The Magic Flute also included two different types of Flute Orbs. Wood reports: “We had 3 spirit orbs that were 3D printed with translucent filament and we put an RC4 DMXpix and 50 RGB LED pixels in each one to make animations and swirls and flashing and static in these magical orbs on the stage. I used PETG for my filament; it was translucent, strong, and could handle high temps. We were sending animations to the spirit orbs, so it was more like a handheld video device with extremely low resolution.”
Overhead, there were “another 19 orbs that were flown over the stage, they are similar to the spirit orbs,” says Wood. “Ten were pixel based and 9 were regular LEDs. They were hung on a batton suspended with fire line, which is a thin carbon fiber filament. That’s why we wanted to be wireless, we didn’t see the wires coming down, we wanted them to be floating orbs. Putting the battery inside and the DMXpix units, with that fire line, they just magically floated out there. We use the DMXio as the transmitter; the 10-pixel spirit orbs were DMXpix units,” he concludes.
Wood has been working with RC4 equipment since 2008 and has worked with the firm’s gear on countless productions. “They have fantastic customer support. They have a lot of great knowledge base articles on their website that can walk you through any question, they have tutorials online that walk you through how to use a device, and if you contact tech support, they will get your question figured out pretty quickly.”
When Enlighted Designs Inc. was commissioned to create LED dresses for several wax figures for the Glow Gala experience at Madame Tussauds NYC in Times Square — which opened in June 2022 — they turned to RC4 Wireless and their RC4Magic 2.4GHz line of products to help achieve the desired effects.
The centerpiece of the room is a re-creation of Katy Perry’s iconic 2019 Met Gala chandelier dress, which hangs from the high ceiling; Lady Gaga and Priyanka Chopra dressed in outfits inspired by their 2019 Met Gala looks, but with added illumination; and RuPaul wearing a lighted silver dress and wings, inspired by a classic Bob Mackie design.
All four of these “show stopper” dresses are programmed to pulse and change in sync with a multimedia music and lighting experience using a number of DMXpix dual string drivers.
Enlighted also added more subtle lighting to many of the other outfits in the room, including ties, LED buttons, and accents on other dresses.
For those on the American side of the Atlantic, the National Theatre in London, UK is THE most prestigious theatrical venue. Founded by the legendary Sir Lawrence Olivier in 1963, it comprises several venues: the Olivier Theatre, the Lyttleton Theatre, and the smallest venue, the Dorfman Theatre. They are also home to Lighting Technician Alex Varlow, who happens to have a fondness for wireless dimming and specifically RC4 Wireless. “I first started working with RC4 in 2014, when I began as a freelancer at the National Theatre,” Varlow explains. “Since then, I have worked on countless shows and can only think of a handful which didn’t use RC4. The flexibility, size and reliability make it a powerful tool to be rolled out on almost every show I have worked on here.”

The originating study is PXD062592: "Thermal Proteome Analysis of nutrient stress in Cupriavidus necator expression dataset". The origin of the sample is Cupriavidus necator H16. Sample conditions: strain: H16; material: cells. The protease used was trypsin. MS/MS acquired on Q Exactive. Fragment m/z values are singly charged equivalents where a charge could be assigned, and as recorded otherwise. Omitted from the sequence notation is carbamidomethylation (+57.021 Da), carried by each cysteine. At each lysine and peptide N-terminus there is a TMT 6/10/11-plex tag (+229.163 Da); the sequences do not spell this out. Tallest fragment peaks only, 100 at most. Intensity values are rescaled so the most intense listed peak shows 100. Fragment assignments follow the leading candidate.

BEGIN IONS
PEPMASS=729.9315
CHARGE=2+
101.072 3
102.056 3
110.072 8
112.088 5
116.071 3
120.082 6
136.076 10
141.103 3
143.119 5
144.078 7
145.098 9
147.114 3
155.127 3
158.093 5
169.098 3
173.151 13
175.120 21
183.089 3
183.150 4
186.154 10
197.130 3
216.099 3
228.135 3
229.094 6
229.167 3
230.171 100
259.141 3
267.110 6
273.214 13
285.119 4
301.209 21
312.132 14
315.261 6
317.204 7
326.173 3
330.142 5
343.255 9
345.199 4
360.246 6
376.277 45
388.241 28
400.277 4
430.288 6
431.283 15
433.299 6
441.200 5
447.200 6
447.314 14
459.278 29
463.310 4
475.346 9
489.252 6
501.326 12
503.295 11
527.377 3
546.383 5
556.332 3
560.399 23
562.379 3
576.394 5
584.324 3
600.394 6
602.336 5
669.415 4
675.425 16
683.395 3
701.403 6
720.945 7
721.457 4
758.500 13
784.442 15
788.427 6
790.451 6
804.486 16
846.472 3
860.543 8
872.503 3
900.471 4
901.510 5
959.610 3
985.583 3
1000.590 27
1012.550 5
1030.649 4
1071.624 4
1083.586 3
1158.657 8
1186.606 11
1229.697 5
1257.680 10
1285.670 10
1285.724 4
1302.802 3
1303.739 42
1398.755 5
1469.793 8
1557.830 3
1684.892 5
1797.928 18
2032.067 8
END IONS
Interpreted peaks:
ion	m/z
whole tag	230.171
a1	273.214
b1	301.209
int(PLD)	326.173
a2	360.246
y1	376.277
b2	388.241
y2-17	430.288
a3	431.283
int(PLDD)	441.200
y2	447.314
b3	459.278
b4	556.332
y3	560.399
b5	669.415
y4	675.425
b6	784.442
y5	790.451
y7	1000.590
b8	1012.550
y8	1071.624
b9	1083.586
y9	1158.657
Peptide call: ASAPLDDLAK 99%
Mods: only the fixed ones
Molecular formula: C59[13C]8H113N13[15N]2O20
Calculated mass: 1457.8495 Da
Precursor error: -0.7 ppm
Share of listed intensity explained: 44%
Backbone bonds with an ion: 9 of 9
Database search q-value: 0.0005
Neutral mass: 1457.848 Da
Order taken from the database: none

Varlow gave his RC4 Wireless gear a workout on two recent shows: ‘Hex’, based on Sleeping Beauty and a modern version of ‘Much Ado About Nothing’. Varlow notes, “‘Hex’ was our post-COVID Christmas musical in the Olivier Theatre. My role as Floor Electrician was to design, build and run the set, costume and hand-held practical lighting elements. ‘Much Ado About Nothing’ has recently opened in the Lyttelton Theatre. For this production, I was Assistant Lighting Supervisor. Similarly to ‘Hex’, the set had a large amount of practical lighting, which I designed and built with our brilliant inhouse props team. ”
First, the wireless aspects of ‘Hex’. “Being based around Sleeping Beauty, we knew early in the design process that there was going to be a castle,” Varlow notes. “As the show and design concept grew, we found out that the castle was going to be a flown element, housing a performer that would both track up and down stage and rotate 360 degrees. This meant we couldn’t safely get power or data cables run to it; the castle would have to be wireless. We also had a very strict weight limit, so multiple drivers and excessive cabling was not an option.”
Paul Anderson, the Lighting Designer for ‘Hex’, had another requirement as well: the castle had to be able to change color; Varlow had a solution: the RC4Magic S3 DMXpix Dual Pixel String Driver. “We chose pixel tape to give us added control but being a large set piece, it required over ten metres of product,” reports Varlow. There was only one slight problem. “This would quickly eat up addresses on the Olivier’s dedicated wireless universe.”
As Varlow and many others in the lighting world have discovered, RC4 equipment is not only reliable, but versatile. Varlow continues: “We used RC4s powerful keyframe tool to allow us to control the ten metres of tape in one universe. This gave us the ability to add texture and other interesting color effects to the castle without requiring multiple universes of data.” As for the rest of the production, “The ‘Hex’ castle featured twenty-five channels of fairy lights, Gantom spots and other LED tape hidden inside, all receiving data via an RC4Magic DMXio and functioning without a hitch; in total, we had another fifteen DIM2s controlling various lanterns, costume lighting and smoke effects, running multiple universes on separate IDs simultaneously,” he notes.